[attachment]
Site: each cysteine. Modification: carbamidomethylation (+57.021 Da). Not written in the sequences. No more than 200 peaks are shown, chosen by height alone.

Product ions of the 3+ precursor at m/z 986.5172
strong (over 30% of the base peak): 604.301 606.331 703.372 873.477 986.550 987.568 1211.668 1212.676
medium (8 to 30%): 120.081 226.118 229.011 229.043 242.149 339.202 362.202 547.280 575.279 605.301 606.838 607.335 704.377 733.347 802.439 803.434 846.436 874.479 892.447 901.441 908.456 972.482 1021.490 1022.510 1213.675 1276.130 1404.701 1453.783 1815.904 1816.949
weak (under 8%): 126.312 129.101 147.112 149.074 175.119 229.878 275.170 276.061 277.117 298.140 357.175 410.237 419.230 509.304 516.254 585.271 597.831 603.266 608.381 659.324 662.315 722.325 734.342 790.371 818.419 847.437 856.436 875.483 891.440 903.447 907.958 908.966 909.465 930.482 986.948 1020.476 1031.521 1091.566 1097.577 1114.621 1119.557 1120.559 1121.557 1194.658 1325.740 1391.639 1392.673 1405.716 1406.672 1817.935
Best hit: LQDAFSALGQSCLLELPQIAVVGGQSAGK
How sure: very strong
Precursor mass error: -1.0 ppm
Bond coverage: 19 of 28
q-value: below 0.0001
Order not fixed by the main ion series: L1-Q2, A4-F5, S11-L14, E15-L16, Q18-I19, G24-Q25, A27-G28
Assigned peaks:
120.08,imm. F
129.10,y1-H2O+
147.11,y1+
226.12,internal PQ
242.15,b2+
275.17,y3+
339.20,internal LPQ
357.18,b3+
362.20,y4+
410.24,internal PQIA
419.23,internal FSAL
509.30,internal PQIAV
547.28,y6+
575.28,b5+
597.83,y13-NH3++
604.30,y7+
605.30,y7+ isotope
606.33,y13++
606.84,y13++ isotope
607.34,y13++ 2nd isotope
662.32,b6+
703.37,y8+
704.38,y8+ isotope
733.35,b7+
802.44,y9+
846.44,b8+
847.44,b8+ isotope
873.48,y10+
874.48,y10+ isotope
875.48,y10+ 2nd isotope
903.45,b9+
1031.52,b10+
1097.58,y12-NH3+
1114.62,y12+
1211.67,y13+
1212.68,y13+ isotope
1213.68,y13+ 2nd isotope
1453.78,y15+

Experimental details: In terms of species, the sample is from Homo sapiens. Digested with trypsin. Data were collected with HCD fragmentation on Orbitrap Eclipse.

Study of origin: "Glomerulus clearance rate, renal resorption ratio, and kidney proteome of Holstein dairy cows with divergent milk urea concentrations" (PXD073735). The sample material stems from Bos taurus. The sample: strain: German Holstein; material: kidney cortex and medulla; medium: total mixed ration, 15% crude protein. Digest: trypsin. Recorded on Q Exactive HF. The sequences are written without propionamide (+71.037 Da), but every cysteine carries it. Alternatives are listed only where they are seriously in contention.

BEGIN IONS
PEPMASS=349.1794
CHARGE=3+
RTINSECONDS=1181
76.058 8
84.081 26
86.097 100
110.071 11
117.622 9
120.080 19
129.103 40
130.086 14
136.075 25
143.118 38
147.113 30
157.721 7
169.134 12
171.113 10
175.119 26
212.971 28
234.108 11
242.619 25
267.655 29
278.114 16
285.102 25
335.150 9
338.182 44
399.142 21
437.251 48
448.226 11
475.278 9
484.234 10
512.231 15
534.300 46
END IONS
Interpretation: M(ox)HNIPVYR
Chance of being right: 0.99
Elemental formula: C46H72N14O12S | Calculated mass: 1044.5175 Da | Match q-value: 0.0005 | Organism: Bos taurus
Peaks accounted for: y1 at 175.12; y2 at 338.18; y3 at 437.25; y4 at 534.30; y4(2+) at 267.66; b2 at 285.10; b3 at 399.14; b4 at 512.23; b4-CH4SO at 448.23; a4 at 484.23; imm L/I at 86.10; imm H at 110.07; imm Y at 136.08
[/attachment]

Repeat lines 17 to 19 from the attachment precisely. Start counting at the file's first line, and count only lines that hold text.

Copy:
242.15,b2+
275.17,y3+
339.20,internal LPQ